The subtle approach
So all that said, one of the best ways to market to women-for gender neutral brands- is to simply not even let the women know you are marketing to them at all. Depending on the demographic, this might be more important in certain circumstances. An example I would give is that of a hypothetical marketing campaign that would be a print ad for a Porsche®, showing a female driver-perhaps the market segment's general ideal self depicted-winding down a coastal road in a 911 convertible. That is fine. But when that same ad dawns ad copy being 'specially' in a script handwriting, or the ad copy reading something about making it to Yoga, as though all women who buy Porsches are also into Yoga, this is where you are going to star having larger numbers of annoyed women, and perhaps alientated and annoyed men as well.
By the way, as I briefly mentioned, in most but not all marketing to women (think female-centric prducts again) it is still tried and true approach to use a female 'voice', whether it be a voiceover, spokesperson etc. It is also still particularly savvy to use a woman's ideal self, so depending on the campaign, "she" should usually project being fairly but not ridulously beautiful in and out, strong, compassionate, and "speaking" to the reader/viewer like her close girlfriend, confidant, and or mentor. This "bestie" charachter advisably is in place of a mother figure, girl percieved as "having it all", or certainly a male. Perhaps you'd agree, it makes more sense for a woman to pitch a male-centric product like a razor, ever, than for a man to be spokesperson for a female centric one like Women's Centrum® vitamins as an example.
Don't assume that male-bashing is an instant win
Never mind that you don't want to alienate yourself from men who could be the decision makers for a 'female' purchase as well, but some women simply don't subscribe to bashing men just for the sake of it, say in a TV commercial for a cleaning product, health food etc. If you've watched TV, you have seen one of these, where the inept man has to be corrected by a woman because he's using the wrong version of the product. "Not all men are dumb, not all husbands are dumb", says Eileen Zyko Wolter, blogger at www.asuburbanstateofmom.com. When you use this approach, you run this risk of offending women who are crazy about the men in their life, and or come off like you are pandering to those women.
Women are natural relationship builders, yes more so then men-sorry guys, and in order to build relationships you have to make sure that you have an authentic brand. An authentic brand means one that actively engages with customers, and one that totes that companies' story and their actions are aligned with that story. Lorrie Thomas Ross, Web marketer, author and speaker; advises: "Why did you start your business? Why are you unique? Why are you passionate? Why should someone work with you? I liken this "why" story telling with "story selling". Women are big on relationships, maybe more so than men, so maximize your marketing and get to the core of your story and communicate it! Use your website, video, about page and more!" Marketing consultant Diane Conklin also cautions me that women sometimes need to be invested-in a little longer marketing-wise: "Women, more than men, are about building relationships and you typically have to have built more trust with women than with men. All of that means that sometimes, the buying cycle is longer when women are you target market."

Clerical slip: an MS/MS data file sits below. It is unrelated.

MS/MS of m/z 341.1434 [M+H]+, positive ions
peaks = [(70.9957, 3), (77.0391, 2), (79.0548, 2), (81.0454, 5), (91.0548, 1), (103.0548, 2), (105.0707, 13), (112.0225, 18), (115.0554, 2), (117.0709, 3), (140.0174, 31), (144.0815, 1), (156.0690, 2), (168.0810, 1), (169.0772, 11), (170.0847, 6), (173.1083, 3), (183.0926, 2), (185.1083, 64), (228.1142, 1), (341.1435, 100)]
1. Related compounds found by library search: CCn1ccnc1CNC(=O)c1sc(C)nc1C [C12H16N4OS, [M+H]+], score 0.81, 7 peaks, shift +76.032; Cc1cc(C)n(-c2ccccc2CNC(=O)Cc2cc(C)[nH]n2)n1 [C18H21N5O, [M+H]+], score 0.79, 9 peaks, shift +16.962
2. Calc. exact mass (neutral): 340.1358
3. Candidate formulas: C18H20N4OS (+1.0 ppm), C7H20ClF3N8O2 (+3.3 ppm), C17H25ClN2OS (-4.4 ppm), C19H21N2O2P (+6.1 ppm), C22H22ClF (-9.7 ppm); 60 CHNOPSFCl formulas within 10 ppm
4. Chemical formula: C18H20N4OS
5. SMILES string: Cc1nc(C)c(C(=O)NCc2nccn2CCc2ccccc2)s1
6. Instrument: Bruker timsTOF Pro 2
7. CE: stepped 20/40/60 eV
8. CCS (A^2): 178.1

Be more descriptive and emotive in your language
Although anyone can appreciate it, women tend to put more of a premium on poetic and romantic language, or sometimes, simply softer language. Conklin chimed in here as well stating: "Marketing is filled with more male-dominated words, that with a little imagination you can soften and make more user friendly to women..." Word choice can be all the difference sometimes. She goes on "Instead of talking about a success as "crushing it" or "killing it" women would say something more like 'we did really well' or 'it was a big success'..." Says Conklin.
And Yes, Re-think the pink
As the founder of Teachgirls.org and Teachboys.org, recently I re-thought my approach to distinguishing between the two graphically. For five years I'd had the boys site decked out in blue, and then the girls in pink. Finally the gender stereotyping got to me, and last year I changed TeachGirls.org to a more gender neutral color for the site. It's not that nothing should ever be pink again, but it should be asked of your specific market within women as a larger group-whatever you sell- "do most of our female audience really want to be distinguised by and spoken to with pink? Holly Palvika of MOMentumNation puts it: "Use pink sparingly, and watch your language. Pink is for little girls, we have outgrown that stage. Pink ribbons makes sense for breast cancer awareness, but pink cars or tablets that 'fit in our purses' is just wrong." By the way, that aforementioned Bic pen 'for her', it was in pink and purple-wait for it-but I hear the company is writing that one off ::rimshot::
For more on Marketing to women, I recommend the books 'Why She Buys', 'Why men don't listen and women can't read maps', and 'Marketing to Women: How to increase your share of the world's largest market'.
About the writer: Brad Hines is the president of YumDomains.com, and the founder of HungryKids.org. He is a digital marketing and social media strategist. A writer as well, he typically writes about internet, business, and science trends. He can be followed on Twitter: Follow @BradHines